Twenty-five years ago, Bob Tewksbury was a soft-tossing pitcher with a history of elbow and shoulder ailments. When the Cardinals signed him to a minor-league contract as a free agent in December 1988, they had no idea they were acquiring an ace.
After stints with the Yankees and Cubs, Tewksbury had arthroscopic surgery in July 1988 to repair damaged cartilage in his right shoulder. Still aching, Tewksbury, 28, said he had considered retiring from baseball that winter. His wife convinced him to continue playing.
His signing by the Cardinals received little mention outside of a line of agate type in the transactions listings. He was assigned to Class AAA Louisville and placed in the starting rotation.
Displaying sharp control and an array of breaking pitches, Tewksbury was 5-1 in his first 10 starts for Louisville. At the end of May 1989, Ted Simmons, the Cardinals’ director of player development, told the St. Louis Post-Dispatch that Tewksbury was the minor-league pitcher most ready to join the Cardinals.
Unfortunately, others in the Cardinals organization didn’t agree. Tewksbury remained at Louisville. By mid-August, he was 11-4 with a 2.47 ERA in 24 starts.
Surprised by the Cardinals’ lack of interest, Vahe Gregorian of the Post-Dispatch wrote, “Maybe it’s because his fastball would bounce off a thin plane of glass. Maybe it’s because no one is certain he’s recovered from having the goop scooped out of his right shoulder last year.”
Tewksbury’s fastball usually was recorded at no better than 85 mph.
“I don’t know if he can make some kind of difference here (in St. Louis),” Cardinals general manager Dal Maxvill told Gregorian. “He’s performed decently down there, but I don’t know that he could come here and replace somebody in our rotation. He’s not a velocity guy, so it’s difficult to project what he’d do here.”
Said Tewksbury: “I’m the type of pitcher you have to see more than once to appreciate. I’m not going to impress you the first time you see me because I don’t throw hard. But I know how to pitch and now I just need to get over that hump.”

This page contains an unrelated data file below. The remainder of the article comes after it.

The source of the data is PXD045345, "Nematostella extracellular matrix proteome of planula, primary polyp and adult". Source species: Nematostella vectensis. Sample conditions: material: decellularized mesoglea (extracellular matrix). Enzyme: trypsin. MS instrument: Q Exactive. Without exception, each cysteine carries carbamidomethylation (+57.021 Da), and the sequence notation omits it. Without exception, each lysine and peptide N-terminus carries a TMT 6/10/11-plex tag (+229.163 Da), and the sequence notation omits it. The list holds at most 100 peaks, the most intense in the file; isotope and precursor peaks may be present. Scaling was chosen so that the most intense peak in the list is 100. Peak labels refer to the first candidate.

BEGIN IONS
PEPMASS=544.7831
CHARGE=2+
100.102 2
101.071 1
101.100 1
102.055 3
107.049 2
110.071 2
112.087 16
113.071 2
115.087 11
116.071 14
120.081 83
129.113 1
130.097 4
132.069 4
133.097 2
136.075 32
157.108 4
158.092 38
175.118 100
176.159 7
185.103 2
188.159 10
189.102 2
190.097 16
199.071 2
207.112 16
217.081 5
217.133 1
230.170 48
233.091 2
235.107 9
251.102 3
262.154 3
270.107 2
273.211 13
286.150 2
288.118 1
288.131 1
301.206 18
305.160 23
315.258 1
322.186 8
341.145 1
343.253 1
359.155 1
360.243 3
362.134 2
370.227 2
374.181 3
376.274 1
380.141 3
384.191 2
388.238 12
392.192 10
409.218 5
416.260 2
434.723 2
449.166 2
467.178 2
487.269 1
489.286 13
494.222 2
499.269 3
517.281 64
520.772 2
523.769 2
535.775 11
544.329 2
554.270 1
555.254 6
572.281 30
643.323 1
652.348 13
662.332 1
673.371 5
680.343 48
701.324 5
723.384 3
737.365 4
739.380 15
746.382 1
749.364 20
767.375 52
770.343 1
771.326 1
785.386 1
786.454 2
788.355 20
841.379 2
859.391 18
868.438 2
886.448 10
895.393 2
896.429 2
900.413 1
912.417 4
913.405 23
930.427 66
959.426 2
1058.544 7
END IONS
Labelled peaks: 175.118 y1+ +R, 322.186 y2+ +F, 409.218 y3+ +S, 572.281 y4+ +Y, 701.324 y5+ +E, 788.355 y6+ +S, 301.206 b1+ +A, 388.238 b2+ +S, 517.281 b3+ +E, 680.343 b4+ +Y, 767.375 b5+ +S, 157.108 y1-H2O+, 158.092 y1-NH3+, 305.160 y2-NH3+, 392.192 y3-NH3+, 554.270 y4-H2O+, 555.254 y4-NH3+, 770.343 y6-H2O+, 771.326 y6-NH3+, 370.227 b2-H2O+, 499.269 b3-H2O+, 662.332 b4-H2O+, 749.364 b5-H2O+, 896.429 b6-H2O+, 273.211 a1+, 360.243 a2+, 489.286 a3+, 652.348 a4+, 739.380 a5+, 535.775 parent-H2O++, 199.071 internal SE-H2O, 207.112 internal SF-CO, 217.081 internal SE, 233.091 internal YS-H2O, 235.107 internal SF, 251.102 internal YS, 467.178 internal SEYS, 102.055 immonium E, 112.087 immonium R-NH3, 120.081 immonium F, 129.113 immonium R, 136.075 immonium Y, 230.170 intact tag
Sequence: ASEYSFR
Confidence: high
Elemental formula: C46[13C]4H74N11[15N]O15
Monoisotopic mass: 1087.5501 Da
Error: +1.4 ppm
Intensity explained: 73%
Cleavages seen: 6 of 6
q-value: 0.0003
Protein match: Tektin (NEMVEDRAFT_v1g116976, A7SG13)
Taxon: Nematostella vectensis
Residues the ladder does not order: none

Cardinals manager Whitey Herzog never had seen Tewksbury pitch, but seemed unenthused when asked by Gregorian about Tewksbury in mid-August. “My people tell me he would have to be perfect to come up here,” Herzog said. “I don’t want to sound like I’m down on the guy, but no other teams have expressed an interest in him either. There’s just such a big difference between Triple A and the big leagues.”
Tewksbury finished the minor-league season at Louisville with a 13-5 record and 2.43 ERA in 28 starts. He was promoted to the Cardinals in September. Said Herzog to Rick Hummel of the Post-Dispatch: “I don’t know if Tewksbury can pitch up here … but we ought to take a look.”
Take that, Whitey
On Sept. 5, 1989, Tewksbury made his Cardinals debut, pitching an inning of scoreless relief against the Expos at St. Louis. “He was exactly what we’d heard about him,” Herzog said. “He throws a lot of breaking balls.” Boxscore
After two more relief appearances, Tewksbury was given a start against the Pirates in a game that had been rescheduled because of a rainout. “I don’t really expect too much out of him,” Herzog said to Gregorian. “But that’s the only guy that I can pitch.”
Undeterred, Tewksbury limited the Pirates to a run in 4.2 innings before he was lifted with the score tied at 1-1. The Pirates won, 4-3, but Tewksbury impressed.
“Tewksbury did his job,” Herzog said.
Said Tewksbury: ” I was satisfied. I wanted to keep us in the game and I did that.” Boxscore
Five days later, Tewksbury pitched a four-hit shutout, earning his first Cardinals win, in a 5-0 St. Louis victory over the Expos at Montreal. Tewksbury also produced his first big-league hit and RBI with a sixth-inning single off Andy McGaffigan that scored Todd Zeile from third.
“Tewksbury befuddled the Expos with a variety of off-speed pitches,” reported the Post-Dispatch.
Said Herzog: “He did a hell of a job tonight. He got his breaking ball over all the time. He throws a curve and a slider and not too many guys do that.” Boxscore
In seven games for the 1989 Cardinals, Tewksbury was 1-0 with a 3.30 ERA.
Less than a year after contemplating retirement, Tewksbury had established he was a big-league talent. “The one thing that’s gotten me this far is perseverance,” he told Gregorian.
Tewksbury posted double-digit wins in each of the next five seasons for St. Louis. He was named an all-star in 1992 and led the National League in winning percentage that season at .762 with a 16-5 record.
In the six seasons he pitched for the Cardinals (1989-94), Tewksbury was 67-46 with a 3.48 ERA in 154 games.
Previously: How Bob Tewksbury outfoxed Mark McGwire